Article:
Chapters 1-5 Abnormal Psychology Review
Chapters 1-5 Abnormal Psychology Review Psyc 2011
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Date Created: 05/07/15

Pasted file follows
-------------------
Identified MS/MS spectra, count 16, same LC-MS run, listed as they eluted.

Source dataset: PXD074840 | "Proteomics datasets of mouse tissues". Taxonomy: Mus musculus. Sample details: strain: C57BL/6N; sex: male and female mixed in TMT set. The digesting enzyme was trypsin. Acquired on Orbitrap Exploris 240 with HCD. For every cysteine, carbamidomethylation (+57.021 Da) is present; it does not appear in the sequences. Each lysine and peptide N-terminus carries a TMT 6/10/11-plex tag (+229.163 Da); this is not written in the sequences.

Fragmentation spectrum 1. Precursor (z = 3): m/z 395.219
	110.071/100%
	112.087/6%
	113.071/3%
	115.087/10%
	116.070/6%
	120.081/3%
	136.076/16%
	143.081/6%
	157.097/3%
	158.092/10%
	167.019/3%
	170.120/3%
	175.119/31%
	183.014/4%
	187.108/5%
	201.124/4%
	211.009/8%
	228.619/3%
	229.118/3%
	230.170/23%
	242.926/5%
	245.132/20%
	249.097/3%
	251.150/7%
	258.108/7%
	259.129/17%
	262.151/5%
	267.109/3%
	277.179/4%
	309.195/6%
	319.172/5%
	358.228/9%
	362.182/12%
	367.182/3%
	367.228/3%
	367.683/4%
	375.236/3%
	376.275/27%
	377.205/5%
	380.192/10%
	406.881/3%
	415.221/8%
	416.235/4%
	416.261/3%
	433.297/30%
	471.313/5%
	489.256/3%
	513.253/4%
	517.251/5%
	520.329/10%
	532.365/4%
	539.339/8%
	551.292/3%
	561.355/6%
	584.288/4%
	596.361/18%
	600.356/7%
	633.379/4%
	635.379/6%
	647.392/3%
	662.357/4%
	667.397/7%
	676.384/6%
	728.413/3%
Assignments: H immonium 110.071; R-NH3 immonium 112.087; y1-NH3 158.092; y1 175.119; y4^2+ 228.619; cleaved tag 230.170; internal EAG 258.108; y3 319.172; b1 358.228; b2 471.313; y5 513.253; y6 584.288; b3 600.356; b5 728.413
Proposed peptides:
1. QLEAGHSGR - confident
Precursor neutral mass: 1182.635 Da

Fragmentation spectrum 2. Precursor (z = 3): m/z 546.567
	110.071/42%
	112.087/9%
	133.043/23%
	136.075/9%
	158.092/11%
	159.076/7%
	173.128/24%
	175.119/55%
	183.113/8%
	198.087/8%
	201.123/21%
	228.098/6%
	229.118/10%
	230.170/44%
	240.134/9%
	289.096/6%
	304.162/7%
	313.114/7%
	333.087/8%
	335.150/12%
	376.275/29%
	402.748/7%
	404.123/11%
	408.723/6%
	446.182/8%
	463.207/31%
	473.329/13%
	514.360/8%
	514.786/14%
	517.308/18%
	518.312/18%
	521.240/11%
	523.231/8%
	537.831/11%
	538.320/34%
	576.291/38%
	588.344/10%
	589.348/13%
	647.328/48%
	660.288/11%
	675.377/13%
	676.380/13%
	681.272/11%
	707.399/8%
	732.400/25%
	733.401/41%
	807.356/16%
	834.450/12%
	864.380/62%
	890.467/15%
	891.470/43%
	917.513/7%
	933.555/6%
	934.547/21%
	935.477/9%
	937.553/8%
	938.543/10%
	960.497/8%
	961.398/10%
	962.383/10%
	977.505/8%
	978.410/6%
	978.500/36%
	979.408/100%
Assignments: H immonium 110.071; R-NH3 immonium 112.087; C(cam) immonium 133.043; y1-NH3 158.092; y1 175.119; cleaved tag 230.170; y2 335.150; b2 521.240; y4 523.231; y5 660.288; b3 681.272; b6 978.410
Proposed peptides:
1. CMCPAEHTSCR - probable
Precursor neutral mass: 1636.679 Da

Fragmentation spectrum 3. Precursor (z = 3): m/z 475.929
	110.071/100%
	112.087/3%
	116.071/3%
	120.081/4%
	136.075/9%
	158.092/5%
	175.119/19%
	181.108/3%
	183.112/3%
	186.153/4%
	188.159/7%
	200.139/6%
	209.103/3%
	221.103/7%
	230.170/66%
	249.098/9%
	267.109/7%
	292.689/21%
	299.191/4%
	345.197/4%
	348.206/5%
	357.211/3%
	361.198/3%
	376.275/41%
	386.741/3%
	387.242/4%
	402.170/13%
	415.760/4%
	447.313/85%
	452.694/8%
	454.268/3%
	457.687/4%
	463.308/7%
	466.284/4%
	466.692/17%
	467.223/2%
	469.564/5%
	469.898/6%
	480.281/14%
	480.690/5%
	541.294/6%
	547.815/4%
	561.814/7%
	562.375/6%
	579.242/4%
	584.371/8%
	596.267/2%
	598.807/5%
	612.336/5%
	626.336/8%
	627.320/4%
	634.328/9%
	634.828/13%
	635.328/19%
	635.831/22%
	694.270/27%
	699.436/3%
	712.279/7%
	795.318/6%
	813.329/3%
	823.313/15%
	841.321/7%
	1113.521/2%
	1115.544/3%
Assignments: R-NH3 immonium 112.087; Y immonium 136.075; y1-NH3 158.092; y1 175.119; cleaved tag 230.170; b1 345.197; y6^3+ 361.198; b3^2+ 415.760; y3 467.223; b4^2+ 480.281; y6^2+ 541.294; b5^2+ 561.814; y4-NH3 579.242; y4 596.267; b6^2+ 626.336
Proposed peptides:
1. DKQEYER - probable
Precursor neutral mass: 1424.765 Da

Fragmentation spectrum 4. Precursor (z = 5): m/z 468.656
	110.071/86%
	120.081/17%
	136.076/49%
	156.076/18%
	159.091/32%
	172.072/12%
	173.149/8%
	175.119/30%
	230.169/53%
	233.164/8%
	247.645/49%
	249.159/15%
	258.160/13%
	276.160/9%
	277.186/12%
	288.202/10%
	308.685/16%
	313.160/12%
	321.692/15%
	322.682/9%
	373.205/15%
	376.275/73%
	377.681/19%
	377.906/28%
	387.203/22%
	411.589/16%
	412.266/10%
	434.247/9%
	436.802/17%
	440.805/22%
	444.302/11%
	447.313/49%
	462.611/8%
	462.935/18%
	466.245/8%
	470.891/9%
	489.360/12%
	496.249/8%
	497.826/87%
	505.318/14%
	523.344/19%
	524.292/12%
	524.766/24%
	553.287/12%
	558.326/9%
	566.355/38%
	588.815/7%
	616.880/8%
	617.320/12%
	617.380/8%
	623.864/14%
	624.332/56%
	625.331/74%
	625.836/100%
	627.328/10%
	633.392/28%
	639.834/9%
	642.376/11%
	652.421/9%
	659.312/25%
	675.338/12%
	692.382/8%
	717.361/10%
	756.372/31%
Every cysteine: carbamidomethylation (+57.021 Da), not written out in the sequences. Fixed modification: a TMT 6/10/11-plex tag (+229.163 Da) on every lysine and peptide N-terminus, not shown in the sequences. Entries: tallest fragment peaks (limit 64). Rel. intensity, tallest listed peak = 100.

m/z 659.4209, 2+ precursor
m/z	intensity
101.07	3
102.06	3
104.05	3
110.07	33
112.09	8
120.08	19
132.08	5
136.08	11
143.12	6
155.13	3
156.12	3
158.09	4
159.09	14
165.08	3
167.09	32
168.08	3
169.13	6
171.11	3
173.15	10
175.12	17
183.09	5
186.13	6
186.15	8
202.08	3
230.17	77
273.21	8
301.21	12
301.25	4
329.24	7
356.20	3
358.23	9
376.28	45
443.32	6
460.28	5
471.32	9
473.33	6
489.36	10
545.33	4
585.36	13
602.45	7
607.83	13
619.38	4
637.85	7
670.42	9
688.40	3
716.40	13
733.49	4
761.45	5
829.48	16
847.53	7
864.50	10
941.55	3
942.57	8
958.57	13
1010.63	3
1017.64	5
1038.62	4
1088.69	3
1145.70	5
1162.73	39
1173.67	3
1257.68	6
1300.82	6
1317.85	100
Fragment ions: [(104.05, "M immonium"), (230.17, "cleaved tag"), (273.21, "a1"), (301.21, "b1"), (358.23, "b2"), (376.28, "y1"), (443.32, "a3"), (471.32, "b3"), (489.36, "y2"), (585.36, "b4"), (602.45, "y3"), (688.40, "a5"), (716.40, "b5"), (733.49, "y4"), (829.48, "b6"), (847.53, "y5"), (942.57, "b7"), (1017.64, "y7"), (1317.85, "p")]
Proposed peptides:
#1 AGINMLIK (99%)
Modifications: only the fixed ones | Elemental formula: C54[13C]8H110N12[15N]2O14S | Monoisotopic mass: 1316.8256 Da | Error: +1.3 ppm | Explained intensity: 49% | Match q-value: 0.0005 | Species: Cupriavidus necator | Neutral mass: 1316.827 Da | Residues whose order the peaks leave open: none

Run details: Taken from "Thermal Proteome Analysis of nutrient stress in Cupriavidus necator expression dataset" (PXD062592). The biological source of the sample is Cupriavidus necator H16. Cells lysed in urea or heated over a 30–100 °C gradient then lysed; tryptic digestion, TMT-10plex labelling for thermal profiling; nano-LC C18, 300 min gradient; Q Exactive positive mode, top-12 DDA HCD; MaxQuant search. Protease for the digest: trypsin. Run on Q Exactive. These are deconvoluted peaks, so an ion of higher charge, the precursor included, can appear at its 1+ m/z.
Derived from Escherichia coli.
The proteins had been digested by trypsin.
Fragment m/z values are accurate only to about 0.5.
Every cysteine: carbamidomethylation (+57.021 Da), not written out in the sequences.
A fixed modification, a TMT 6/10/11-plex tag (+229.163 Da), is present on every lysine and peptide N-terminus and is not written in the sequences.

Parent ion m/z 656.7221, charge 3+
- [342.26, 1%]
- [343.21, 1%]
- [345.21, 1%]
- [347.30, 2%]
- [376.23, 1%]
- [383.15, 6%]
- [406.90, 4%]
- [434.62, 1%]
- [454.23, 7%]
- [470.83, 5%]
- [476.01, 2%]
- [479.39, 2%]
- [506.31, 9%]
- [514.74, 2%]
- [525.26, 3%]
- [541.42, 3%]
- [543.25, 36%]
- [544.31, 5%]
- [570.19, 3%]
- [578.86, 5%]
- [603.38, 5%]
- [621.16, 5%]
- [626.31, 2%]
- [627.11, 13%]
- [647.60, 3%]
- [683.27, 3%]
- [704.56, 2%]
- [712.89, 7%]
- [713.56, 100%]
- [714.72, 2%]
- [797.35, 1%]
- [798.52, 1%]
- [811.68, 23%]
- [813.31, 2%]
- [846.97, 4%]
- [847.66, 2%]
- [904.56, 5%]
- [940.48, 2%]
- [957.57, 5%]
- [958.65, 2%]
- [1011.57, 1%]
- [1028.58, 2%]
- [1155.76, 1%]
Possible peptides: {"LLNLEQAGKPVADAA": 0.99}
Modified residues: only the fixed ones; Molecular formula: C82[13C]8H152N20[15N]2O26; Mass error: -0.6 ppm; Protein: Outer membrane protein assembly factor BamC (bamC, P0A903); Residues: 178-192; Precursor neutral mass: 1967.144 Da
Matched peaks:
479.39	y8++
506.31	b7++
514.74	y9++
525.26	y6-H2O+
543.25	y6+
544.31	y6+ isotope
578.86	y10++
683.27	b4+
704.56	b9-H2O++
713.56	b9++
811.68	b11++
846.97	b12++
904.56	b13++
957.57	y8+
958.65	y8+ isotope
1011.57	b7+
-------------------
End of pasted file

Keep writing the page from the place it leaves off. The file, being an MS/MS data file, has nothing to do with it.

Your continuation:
Overview Abnormal psychology study of mental disorders includes psychological dysfunctions that person experiences in terms of distress Complete de nition of abnormal behavior compares behaviors and eXperiences in terms of those accepted in the person s culture Psychopathology study of mental illness in contrast with pathophysiology Characteristic of mental illness lack of control over one s experience loss of freedom or an inability to consider alternative ways of thinking feeling or doing Loss can be eXpressed through emotional eXperiences or cognitive eXperiences Also loss of honest personal contact Affects individuals interpersonal relationships with others but also relationship with themselves intrapersonal Four important components in psychopathology 1 loss of freedom or ability to consider alternatives 2 loss of honest personal contact 3 loss of one s connection with one s self and ability to live in a productive manner 4 personal distress Personal distress for a period of time is one of the criteria required for a diagnosis to be made 262 of American population eXperiences diagnosable mental disorder during a given year Results in lost productivity lost personal enjoyment potentially even premature death Greater loss disabilityadjusted life years DALY total of years lost to illness disability or premature death Stigma negative attitudes and beliefs that cause general public to avoid others including those with mental illness Us vs them way of thinking Data does not support a strong relationship between mental disorders and violence Individuals with mental illness do not show more violence than that seen in the general population Substance abuse can increase violence in some individuals and psychopathy is associated with serial killers Good thing in the US attitudes are moving towards less stigma Brain has close connection to what was previously considered mental processes Many disorders described are characterized by problems in social relationships and their components We are quick to see others who are like us attractive and those not like us as unattractive lt social psychology Behavioral and experiential perspective examines behavior and experience observed in psychopathology manner in which signs and symptoms of particular disorder are seen in a similar manner throughout the world gt universality of mental disorders role culture plays in manifestations of behaviors and experiences related to psychopathology Neuroscience perspective examines what we know about particular psychopathological experience structure and function of brain autonomic nervous system genetic and epigenetic consideration as it relates to psychopathology Evolutionarv perspective how certain ways of seeing or being in the world might be adaptive asking if there is any advantage to behaving an feeling in certain ways that others consider abnormal or if the disordered behavior is secondary to another process that is bene cial EXAMPLE sicklecell anemia may have developed as a result of natural selection because of malaria Epigenetics in which genes can be turned on or off by the environment and these mechanisms can be passed on to future generations without actually changing the basic genetic structure Cultural perspective info capable of affecting individuals behavior that they acquire from the members of their species through teaching imitation and other forms of social transmission Culture can be seen as a system of inheritance skills values beliefs attitudes There is a close connection between cultural and evolutionary perspectives Humans live less in nature and more in culture Genetic and environmental processes can lead to connection developing but being broken through a variety of factors including trauma When a person loses contact with current environment and applies strategies that worked perhaps in an earlier time then unsuccessful adaptation is the result Five ideas are critical in psychopathology l processes are maladaptive and not in the individual s best interest 2 processes cause personal distress 3 processes represent a deviance from both cultural and statistical norms 4 person has difficulty connecting with hisher environment and also with himherself 5 cannot fully consider alternative ways of thinking feeling or doing Affective disorders include feeling anxious tense and fearful of being with others as well as being troubled and not being able to sleep Experiential perspective how the individual with the disorder experiences it and sees the world CHAPTER TWO Galen champion of empiricism which stresses use of direction observation as a means of gaining information Believed that blood was made in the liver which gave it natural spirits Then it went to the heart where it developed vital spirits and with the introduction of air to the blood on the way to the brain transformed into animal spirits Now we call these hormones Middle Ages disease and especially mental illness was seen from the standpoint of a religious perspective with the devil being a major player Between the time of Galen Ancient Greece and the Renaissance Western science and medicine remained fairly stagnant with little new knowledge being added However beginning of 14th century Leonardo da Vinci began carefully studying the human body An important focus the manner in which the nervous system allows us to perform both involuntary and voluntary functions William Harvey Rene Descartes Thomas Willis may have been the first to use the word psychology He sought to combine the study of structure and function He noted how mania and melancholia could change into one another and thus gave us a 1600s description of bipolar disorder l700sl900s realization that the body created and used electrical activity in its basic processes Important realization particular functions could be localized to different parts of the brain Joseph Gall Broca s area related to language production in the left hemisphere Wemicke s area language understanding located in the left temporal lobe Hierarchical integration the various levels of the brain can interact with each other Hughlings Jackson suggested that symptoms such as illusions hallucinations and delusions are not in themselves the result of disease It dissolutions which are the reversal of the normal process of evolution Encephalization principle by which more recently evolved higherlevel systems in the brain control the older lowerlevel centers Variation assumption that heritable variations can and do occur in nature Natural selection we already know about Sexual selection we already know about Symptoms features observed by the patient Signs features observed by the clinician Syndrome determination of which signs and symptoms go together J eanMartin Charcot known for initially describing brain disorder relationships for a number of motorrelated disorders including Parkinson s disease amyotrophic lateral sclerosis and multiple sclerosis Established Tourette s disorder as a separate disease Phillipe Pinel sorted mental diseases into ve categories melancholia mania with delirium mania with delirium dementia and idiocy He is seen as the father of psychiatry There are two sides to every person with a mental disorder 1 how the person herself has tried to respond to her own symptoms 2 the treatments that mental health professionals have developed to treat the disorder 1950s and 1960s empirically based treatments came into being Psvchodvnamic perspective emphasizes that behaviors and experience may be in uenced by internal processes that are out of awareness Our evolutionary history cultural in uences and personal experiences can lead to con icting reactions to an interaction with others and the environment Freud s The Project sees the brain as basically a blank slate upon which experiences become connected with one another driven by instinctual process of sexuality and selfpreservation Psychoanalysis free association dream interpretation Hans Strupp sought to understand what were the important components of successful therapy and how to perform therapy outcome research ExistentialHumanistic perspective focuses on experience of the person in the moment and the manner in which he she interprets the experiences Emphasizes processing and understanding both internal and external experiences of human life CARL JUNG introduced concepts of introversion and extroversion and KAREN HORNEY created the concepts of selfrealization and real self Selfrealization recognition of who one is and what one appreciates in terms of their connections with themselves and others Real self self includes who one is and what one appreciates Emphasis on human growth and the need for a positive psychology Emphasis on psychological health being more than just the absence of pathology Emphasis on not only considering the external world and a person s relationship to it but also the internal world Carl Rogers clientcentered therapy slash personcentered therapy characterized by therapist s empathic understanding unconditional positive regard genuineness and congruence Rogers suggests that client goes through seven stages during therapy 1 unwillingness to reveal self 2 extemalizes 3 wants to be different not accepting past feelings 4 freer description of feelings 5 recognition of con ict between feelings and thoughts 6 eXperience feelings without denial more willing to risk in relationships 7 comfortable with self and with having new feelings Abraham Maslow s Hierarchy of Needs physiological needs safety belongingness and love esteem selfactualization Leslie Greenberg emotionfocused therapy emotion viewed as centrally important in eXperience of self Emotion can be either adaptive or maladaptive It is the crucial element that brings about change in therapy In therapy clients are helped to identify and eXplore their emotions Aim is to both manage and transform emotional eXperiences Emotionfocused therapy bonding and awareness evocation and exploration transformation and generation of alternatives Mindfulness meditation technique involving increased focused nonjudgmental purposeful awareness of present moment to observe thoughts without reacting to them in the present Behavioral perspective focused on level of actions and behaviors Ivan Pavlov John Watson first behaviorist saw the goal of psychology as identifying environmental conditions that direct behavior Classical conditioning Extinction conditioned stimulus will no longer produce the response BF Skinner and the rats Operant conditioning Reinforcement vs punishment Observational learning Bandura and the dolls modeling Coenitive behavioral perspective suggests that dysfunctional thinking is common to all psychological disturbances By learning in therapy how to understand one s thinking it is possible to change the way one thinks as well as one s emotional states and behaviors Aaron Beck cognitive triad individual s negative view of self individual s tendency to interpret eXperiences in a negative manner person regards future in a negative way Catastrophizing believing that nothing will work out Personalization believing that everything relates to you Overgeneralization believing that one event is how it always is Dichotomous thinking believing that things are either good or bad CHAPTER THREE Memory process including specific brain areas such as the hippocampus and the biochemical and structural changes among neurons as new info is retained Categorical situation in which objects or concepts are defined as part of a category Dimensional situation in which objects or concepts are defined along a continuous scale Comorbid refers to an individual having more than one disorder at the same time Intemalizing disorders disorders that are eXperienced internally like anxiety and depression Extemalizing disorders disorders that are manifested in external world OCD ODD antisocial substance use Diagnostic and Statistical Manual of Mental Disorders DSM gt International Classification of Diseases 1CD National Institute of Mental Health NIMH gt Research Domain Criteria RDoC 1 negative affect fear distress aggressions 2 positive affect reward seeking learning creation of habits 3 cognition how individuals conceptualize and think about themselves and environment 4 social processes how individuals eXperience and view others 5 regulatory systems variety of individuals regulatory systems ranging from sleepwake cycles to manner in which they regulate their emotions Reward system particular brain structures in uenced by an increase in dopamine during reward Genes form blueprint that determines what an organism is to become Endophenotypes patterns of processes that lie between the gene genotype and manifestations of the gene in the external environment phenotype Epigenetics study of factors that turn genes on and off and are passed to the next generation largely in uenced by environment of the organism Neurotransmitters chemicals involved in increasingdecreasing potential for action potentials to be produced maintain communication across synpase Central executive network neural network involved in performing tasks like planning performing actions Salience network neural network involved in monitoring and noting important changes in biological and cognitive systems Electroencephalography EEG record electrical activity from the scalp related to cortical activity which re ects electrical activity of the brain at the level of the synapse Positron Emission Tomography PET measure related to blood ow in the brain that re ects cognitive processing measure variations in cerebral blood ow that are correlated with brain activity fMRI functional Magnetic Resonance Imaging based on the fact that blood ow increases in active areas of the cortex measures ratio of hemoglobin with and without oxygen maps changes in cortical blood and infers neuronal activity Magnetoencephalography MEG measures small magnetic field gradients exiting and entering surface of head that are produced when neurons are active Diffusion Tensor Imaging DTI use of MRI to measure cortical connections in the brain shows fiber tracts in the brain Eventrelated potentials ERPs evoked potentials show EEG activity in relation to a particular event Small world framework model of brain connections based on idea that the ability to socially contact any two random individuals in the world can be accomplished in a limited number of connections Defaultintrinsic network neural network that is active during internal processing Executive functions cognitive functions involved in planning understanding new situations cognitive exibility Modularity describes how speci c areas in the brain are dedicated to certain types of processes Mendel s first law law of segregation for the trait to appear both non dominant elements must be present Mendel s second law law of independent assortment inheritance of the gene of one trait not affected by inheritance of gene for another trait Allele alternative molecular form of the same gene Homozygoteshomozygous person has two copies of the same allele Heterozygotesheterozygous person has two different alleles at the same location Epigenetic inheritance factors largely in uenced by the environment of the organism that turns the genes on and off can be passed on to the next generation without in uencing the DNA itself Epigenetic markstags in uences whether a segment is relaxed and able to be activated or condensed resulting in no action CHAPTER FOUR Hypothesis formally stated expectation Falsification the approach by which a claim is shown to be wrong in philosophy of science it is the position that a goal of science is to falsify hypotheses Empiricism acceptance of sensory information as valid Case study method of studying individual participants Naturalistic observation observing and describing the phenomenon occurring naturally without manipulating any variables Correlational approach designed to help us understand how specific factors are associated with one another Correlation coefficient statistical technique to determine if an association exists in a relationship Positive correlation Negative correlation Experimental method in uence of the IV on the DV is determined with random selection and random assignment of the participants Experimental group group that receives the IV in the study Control group group that is treated exactly like the experimental group except for the IV factor being studied Operational definition definition of events in terms of the operations required to measure them which thus gives an idea a concrete meaning IV manipulated variable DV depends on or is in uenced by the IV Validity truth and capability of being supported Confounding variables unintended variables not chosen by the experimenter that in uence the IV Covary the degree to which variables are related to one another Inference Internal validity ability to make valid inferences between IV and DV External validity generalizability possibility of applying the results from an internally valid experiment to other situations and other research participants Demand characteristics bias that occurs when a participant s response is in uenced more by the research setting than by the IV Placebo effect phenomenon that some people show psychological and physiological changes just from the suggestion that a change will take place Experimenter effects bias that occurs due to the experimenter s expectations Doubleblind research participants don t know whether they are in experimental or control group researchers do not known either Blind controls research participants don t know if they are in the experimental or control group Factors critical to sound inference l participant selection 2 participant assignment 3 design of experiment 4 interpretation of relation of IV to DV Population vs sample Randomization Match subjects design design type in psychopathology research in which the closer a scientist can match individuals in the individual and control groups the stronger the logic of the design Null hypothesis statistical hypothesis that is tested to determine if there are differences between the experimental and control groups states that there is no difference Confound hypothesis asks if our results could be the result of a factor other than the IV Research hypothesis formal statement of the manner in which the DV is related to the IV Inferential statistics study that concerns the relationship between the statistical characteristics of the population and those of the sample Single subject designs smallN designs uses the data from each participant without averaging it as part of a group of participants Longitudinal design following a speci c group of individuals across a period of time to document changes that take place during that time Epidemiology study of distribution and determinants of the frequency of a disorder in humans Lifetime prevalence percentage of a specific population that had the disorder at some point in their life even if they no longer show symptoms of the disorder currently Incidence of new cases of a disorder that develop during ac certain period of time Risk asks how likely someone in a specific population is god develop a particular disorder in a given time period Behavioral genetics study of genetic and environmental contributions to organisms behavior Gene by environment interaction possibility that individuals with different genotypes may respond to the same environment in different ways Gene by environment correlations how certain genotypes and certain environments occur together Monozygotic twins identical twins resulting from zygote dividing during first two weeks of gestation Dizygotic twins gt fraternal twins Statistically significant probability that the IV in uences the DV by chance Clinically significant whether the results of a study even if statistically significant would in uence clinical outcomes Effect size measured magnitude that a treatment has on the DV Metaanalysis statistical examination of the results of studies taken together and treated as one study Informed consent voluntary participation right to privacy private personality conf1dentiality anonymity gt Institutional review board CHAPTER FIVE Flight of ideas responses that are not related to question asked or tell narrative in which each sentence is not related to the one that came before it Delusional thinking unrealistic pattern of thoughts forming a theme Obsessional thinking pattern of repeated thoughts beyond control of the person Structured interview Structured Clinical Interview for DSM Disorders SCID directly probes for existence of criteria for disorders within DSM Cultural Formulation Interview set of questions developed to help mental health professionals obtain info concerning person s culture and its in uence on behavior and experience Focuses on 1 Cultural identity 2 Cultural conceptualizations of distress 3 Psychosocial stressors and cultural features of vulnerability 4 Cultural features of relationship between individual and clinician 5 Overall cultural assessment TYPES OF RELIABILITY Internal asks whether different questions asked on an instrument relate to one another Testretest asks whether two measurement opportunities result in similar scores Alternative form asks whether different forms of an instrument give similar results Interrater asks how similar two or more individuals are when they observe and rate specific behaviors TYPES OF VALIDITY Content refers to degree to which an instrument measures all aspects of phenomenon Predictive refers to degree to which an instrument can predict cognitions emotions actions that person will experience in the future Concurrent refers to ability of an instrument to show similar results as other established measures would Construct refers to extent an instrument measured what it was designed to measure Ecological refers to manner in which data collected has been considered beyond local context Beck Depression Inventory BDI questionnaire useful for determining level of depressive symptoms that a person is reporting Minnesota Multiphasic Personality Inventory MMPI 5 67 truefalse questions for personality used to assess broad mental disorders hypochondriasis bodily symptoms depression hysteria psychopathic deviate masculinity femininity paranoia psychasthenia excessive anxiety and obsessive behavior schizophrenia hypomania social introversion Projective instruments Rorschach Inkblot Thematic Apperception Test Five different purposes of classi cation 1 nomenclature to describe and discuss the clients they see 2 basis of information retrieval to search for info concerning mental disorders 3 descriptive name of the disorder summarizes behaviors thoughts emotions of individuals with the disorder 4 predictive allows one to know the course of the disorder if untreated and particular treatments that may be effective 5 basis for a theory of psychopathology use classification to understand the disorder Changes in the DSM use of dimensional assessments and spectrumrelated disorders organization placement of disorders based on underlying vulnerabilities as well as symptom characteristics chapters organized by general categories to re ect how a variety of disorders may have some common underlying similarities